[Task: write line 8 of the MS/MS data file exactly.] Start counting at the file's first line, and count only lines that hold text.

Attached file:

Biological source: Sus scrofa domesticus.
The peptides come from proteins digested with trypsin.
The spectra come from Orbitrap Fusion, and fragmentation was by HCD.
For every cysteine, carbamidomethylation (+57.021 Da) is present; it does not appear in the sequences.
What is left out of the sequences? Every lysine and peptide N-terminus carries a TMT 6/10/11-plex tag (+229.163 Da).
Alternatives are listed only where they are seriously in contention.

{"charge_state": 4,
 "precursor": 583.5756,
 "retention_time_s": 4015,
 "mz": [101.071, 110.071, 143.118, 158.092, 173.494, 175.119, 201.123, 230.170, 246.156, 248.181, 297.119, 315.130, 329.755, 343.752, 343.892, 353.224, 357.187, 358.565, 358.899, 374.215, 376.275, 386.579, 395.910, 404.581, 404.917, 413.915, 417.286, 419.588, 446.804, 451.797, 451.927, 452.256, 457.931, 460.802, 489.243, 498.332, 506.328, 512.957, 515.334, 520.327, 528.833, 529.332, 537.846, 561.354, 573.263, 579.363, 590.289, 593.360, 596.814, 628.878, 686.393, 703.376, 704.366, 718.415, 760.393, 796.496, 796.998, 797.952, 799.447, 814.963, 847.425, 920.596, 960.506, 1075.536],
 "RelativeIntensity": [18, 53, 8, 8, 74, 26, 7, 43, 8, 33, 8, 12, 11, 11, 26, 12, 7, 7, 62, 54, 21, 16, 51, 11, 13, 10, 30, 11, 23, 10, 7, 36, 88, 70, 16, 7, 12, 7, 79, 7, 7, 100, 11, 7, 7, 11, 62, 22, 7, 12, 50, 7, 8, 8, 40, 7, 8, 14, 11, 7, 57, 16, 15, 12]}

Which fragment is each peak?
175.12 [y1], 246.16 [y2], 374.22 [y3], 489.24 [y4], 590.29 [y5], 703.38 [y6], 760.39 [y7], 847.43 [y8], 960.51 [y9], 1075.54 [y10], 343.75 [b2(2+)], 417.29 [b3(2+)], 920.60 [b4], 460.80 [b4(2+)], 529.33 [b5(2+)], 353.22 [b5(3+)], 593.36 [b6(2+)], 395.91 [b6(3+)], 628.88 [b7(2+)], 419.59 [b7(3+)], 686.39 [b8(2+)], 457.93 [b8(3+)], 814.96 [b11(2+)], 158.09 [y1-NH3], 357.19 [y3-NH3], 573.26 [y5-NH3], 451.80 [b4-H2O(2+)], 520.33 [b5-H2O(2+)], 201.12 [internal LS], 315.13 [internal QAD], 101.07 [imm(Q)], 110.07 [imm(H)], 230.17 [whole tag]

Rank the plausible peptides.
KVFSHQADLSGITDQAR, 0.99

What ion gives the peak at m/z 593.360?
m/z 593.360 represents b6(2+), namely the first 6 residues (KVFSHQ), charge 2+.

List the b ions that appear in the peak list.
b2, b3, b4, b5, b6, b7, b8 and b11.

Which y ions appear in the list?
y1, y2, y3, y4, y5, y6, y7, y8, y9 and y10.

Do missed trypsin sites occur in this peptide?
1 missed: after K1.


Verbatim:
 "precursor": 583.5756,